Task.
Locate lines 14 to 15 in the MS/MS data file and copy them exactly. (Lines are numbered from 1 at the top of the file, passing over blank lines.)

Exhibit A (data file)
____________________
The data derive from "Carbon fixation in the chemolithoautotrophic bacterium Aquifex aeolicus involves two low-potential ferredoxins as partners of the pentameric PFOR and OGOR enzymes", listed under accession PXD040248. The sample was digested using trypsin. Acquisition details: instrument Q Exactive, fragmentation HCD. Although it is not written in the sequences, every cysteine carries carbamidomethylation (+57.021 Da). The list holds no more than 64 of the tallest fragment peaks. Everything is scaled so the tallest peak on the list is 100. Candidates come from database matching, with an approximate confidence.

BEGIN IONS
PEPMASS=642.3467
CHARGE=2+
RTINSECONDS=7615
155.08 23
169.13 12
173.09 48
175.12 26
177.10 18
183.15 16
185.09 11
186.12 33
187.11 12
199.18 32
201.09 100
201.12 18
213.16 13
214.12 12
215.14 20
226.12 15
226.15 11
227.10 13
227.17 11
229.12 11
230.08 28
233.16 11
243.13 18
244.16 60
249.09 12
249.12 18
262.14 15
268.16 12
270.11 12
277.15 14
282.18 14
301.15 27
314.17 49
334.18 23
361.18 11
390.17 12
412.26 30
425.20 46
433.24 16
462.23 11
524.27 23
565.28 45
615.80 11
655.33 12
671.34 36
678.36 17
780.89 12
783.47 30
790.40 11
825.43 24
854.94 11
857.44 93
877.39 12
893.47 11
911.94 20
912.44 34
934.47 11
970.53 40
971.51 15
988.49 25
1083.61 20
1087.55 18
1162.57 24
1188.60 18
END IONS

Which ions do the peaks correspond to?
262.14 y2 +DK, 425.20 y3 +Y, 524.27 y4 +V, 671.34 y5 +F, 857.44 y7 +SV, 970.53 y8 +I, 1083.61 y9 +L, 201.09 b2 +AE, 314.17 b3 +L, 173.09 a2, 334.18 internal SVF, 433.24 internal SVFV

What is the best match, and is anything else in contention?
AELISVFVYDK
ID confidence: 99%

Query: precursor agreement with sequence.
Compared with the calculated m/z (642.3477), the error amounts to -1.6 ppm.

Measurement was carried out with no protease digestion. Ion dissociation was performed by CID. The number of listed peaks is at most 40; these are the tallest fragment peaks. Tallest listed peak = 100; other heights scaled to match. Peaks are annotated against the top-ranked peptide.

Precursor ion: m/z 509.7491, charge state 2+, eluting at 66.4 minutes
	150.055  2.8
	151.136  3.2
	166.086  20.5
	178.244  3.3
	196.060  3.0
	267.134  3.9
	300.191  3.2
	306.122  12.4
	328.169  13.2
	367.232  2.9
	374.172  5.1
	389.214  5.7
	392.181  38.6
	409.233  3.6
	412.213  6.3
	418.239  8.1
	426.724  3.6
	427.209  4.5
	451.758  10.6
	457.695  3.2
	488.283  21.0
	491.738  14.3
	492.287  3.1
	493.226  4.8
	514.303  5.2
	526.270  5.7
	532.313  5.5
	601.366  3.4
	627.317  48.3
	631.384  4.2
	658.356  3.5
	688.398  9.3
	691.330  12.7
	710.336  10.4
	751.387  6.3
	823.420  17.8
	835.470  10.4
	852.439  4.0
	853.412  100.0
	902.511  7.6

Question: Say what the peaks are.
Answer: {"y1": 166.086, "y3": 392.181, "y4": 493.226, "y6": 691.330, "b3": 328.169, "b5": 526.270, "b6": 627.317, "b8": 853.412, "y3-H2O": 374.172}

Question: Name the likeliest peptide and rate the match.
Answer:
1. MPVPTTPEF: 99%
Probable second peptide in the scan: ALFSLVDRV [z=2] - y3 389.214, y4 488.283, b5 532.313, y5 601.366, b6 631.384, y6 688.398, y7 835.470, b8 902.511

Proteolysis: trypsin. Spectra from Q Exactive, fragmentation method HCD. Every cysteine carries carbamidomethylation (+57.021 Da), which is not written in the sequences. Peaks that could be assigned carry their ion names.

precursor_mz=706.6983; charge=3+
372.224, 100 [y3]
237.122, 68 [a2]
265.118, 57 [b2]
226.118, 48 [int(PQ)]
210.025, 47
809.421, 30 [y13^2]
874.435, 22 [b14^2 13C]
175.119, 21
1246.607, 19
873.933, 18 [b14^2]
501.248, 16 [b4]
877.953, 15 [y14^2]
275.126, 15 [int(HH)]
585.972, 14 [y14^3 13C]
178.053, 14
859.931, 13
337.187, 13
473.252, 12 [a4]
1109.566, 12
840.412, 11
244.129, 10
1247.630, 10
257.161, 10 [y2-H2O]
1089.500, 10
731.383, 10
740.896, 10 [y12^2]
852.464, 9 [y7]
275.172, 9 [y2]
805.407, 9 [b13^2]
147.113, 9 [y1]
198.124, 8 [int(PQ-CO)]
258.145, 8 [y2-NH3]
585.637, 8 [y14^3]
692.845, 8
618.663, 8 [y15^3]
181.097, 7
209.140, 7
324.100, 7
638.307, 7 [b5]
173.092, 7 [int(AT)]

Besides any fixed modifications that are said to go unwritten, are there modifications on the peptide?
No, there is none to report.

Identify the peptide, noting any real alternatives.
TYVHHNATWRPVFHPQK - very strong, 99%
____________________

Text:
187.11 12
199.18 32